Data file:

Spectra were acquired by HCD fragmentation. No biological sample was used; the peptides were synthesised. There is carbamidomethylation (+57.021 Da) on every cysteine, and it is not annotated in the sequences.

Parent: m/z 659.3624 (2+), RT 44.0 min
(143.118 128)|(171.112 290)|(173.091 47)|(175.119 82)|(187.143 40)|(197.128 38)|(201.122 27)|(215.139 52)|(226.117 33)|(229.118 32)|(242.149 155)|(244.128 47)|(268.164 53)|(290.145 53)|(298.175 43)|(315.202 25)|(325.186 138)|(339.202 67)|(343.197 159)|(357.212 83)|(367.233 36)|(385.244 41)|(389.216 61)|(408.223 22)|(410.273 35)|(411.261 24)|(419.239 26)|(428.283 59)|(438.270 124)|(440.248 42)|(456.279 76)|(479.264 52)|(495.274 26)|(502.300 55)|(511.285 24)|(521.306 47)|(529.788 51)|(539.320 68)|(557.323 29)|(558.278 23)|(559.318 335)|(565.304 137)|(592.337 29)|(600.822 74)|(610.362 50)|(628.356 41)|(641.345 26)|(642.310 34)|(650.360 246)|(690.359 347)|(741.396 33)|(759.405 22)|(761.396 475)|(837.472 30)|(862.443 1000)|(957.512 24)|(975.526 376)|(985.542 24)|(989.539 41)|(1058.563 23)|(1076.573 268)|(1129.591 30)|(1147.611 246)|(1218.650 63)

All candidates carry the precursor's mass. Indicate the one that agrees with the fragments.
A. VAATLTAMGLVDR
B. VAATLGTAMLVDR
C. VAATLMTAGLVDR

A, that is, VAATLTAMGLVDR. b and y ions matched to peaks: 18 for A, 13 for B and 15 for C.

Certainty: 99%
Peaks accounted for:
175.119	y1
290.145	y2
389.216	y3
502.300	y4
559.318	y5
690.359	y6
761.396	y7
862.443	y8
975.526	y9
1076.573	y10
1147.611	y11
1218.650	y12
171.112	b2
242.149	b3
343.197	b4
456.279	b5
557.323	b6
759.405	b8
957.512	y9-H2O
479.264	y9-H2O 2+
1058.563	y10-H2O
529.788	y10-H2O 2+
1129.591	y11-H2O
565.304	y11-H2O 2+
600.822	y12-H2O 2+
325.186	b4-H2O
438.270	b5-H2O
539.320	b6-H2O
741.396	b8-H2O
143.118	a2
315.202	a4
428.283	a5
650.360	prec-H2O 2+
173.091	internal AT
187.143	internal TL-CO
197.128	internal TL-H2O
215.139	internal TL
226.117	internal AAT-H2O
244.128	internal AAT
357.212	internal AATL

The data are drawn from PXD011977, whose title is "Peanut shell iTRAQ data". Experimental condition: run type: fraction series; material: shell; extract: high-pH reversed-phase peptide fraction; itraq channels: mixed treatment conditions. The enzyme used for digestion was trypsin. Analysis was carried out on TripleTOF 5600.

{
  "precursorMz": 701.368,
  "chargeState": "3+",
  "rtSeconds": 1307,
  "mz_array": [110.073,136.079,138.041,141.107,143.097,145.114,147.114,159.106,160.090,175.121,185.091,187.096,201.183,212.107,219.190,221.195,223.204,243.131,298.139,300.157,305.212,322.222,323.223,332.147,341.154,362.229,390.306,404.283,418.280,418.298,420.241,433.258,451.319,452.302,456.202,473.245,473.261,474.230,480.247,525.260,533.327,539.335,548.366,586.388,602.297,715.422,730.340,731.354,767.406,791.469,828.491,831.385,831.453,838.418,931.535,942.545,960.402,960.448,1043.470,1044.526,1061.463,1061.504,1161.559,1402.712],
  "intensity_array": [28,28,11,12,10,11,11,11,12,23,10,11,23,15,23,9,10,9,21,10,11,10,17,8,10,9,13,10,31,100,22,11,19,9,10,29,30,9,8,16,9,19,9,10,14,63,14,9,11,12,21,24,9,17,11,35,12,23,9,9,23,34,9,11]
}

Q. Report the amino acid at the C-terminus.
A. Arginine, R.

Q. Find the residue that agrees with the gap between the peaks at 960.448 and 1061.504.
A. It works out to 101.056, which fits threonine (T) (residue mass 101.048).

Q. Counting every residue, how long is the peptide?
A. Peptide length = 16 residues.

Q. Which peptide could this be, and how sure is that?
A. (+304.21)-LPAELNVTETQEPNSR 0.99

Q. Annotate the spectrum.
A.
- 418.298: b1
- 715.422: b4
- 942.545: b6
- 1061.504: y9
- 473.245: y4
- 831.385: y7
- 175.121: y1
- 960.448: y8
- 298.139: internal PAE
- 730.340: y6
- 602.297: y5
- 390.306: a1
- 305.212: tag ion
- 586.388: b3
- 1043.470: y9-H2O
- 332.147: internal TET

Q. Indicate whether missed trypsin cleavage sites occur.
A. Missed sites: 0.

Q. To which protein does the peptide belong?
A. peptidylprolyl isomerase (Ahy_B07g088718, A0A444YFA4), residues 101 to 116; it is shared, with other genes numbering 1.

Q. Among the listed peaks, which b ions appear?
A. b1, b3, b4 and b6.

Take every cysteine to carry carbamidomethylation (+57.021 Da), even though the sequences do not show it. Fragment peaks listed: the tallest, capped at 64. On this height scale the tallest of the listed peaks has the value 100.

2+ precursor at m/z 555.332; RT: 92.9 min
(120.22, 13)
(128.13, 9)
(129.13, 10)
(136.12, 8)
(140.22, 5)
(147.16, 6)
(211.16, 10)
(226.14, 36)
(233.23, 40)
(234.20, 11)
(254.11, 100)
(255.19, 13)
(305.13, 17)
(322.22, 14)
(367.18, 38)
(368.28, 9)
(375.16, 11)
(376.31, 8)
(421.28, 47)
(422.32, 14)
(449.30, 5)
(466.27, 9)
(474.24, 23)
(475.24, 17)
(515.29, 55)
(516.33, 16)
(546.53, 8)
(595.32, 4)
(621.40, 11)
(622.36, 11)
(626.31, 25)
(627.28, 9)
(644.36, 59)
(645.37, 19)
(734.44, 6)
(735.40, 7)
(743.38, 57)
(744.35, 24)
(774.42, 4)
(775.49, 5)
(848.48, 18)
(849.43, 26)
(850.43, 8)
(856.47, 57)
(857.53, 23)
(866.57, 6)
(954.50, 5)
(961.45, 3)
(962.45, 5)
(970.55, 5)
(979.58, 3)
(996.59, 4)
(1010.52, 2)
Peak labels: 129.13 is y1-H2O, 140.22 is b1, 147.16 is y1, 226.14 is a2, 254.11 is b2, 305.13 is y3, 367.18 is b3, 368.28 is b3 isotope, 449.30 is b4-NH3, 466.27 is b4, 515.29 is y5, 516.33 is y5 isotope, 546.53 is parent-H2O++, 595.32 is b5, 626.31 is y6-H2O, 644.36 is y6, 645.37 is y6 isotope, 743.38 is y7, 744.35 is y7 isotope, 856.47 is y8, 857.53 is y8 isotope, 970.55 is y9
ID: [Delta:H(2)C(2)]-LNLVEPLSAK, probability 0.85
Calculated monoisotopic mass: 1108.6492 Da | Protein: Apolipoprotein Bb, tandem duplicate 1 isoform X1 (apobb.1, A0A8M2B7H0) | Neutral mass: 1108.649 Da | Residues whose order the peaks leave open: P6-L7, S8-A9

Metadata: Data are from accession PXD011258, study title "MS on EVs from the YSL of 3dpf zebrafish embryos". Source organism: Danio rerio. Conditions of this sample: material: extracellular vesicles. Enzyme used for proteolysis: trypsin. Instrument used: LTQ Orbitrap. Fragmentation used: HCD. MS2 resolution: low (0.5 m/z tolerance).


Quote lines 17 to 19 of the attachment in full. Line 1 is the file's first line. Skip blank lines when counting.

761.396	y7
862.443	y8
975.526	y9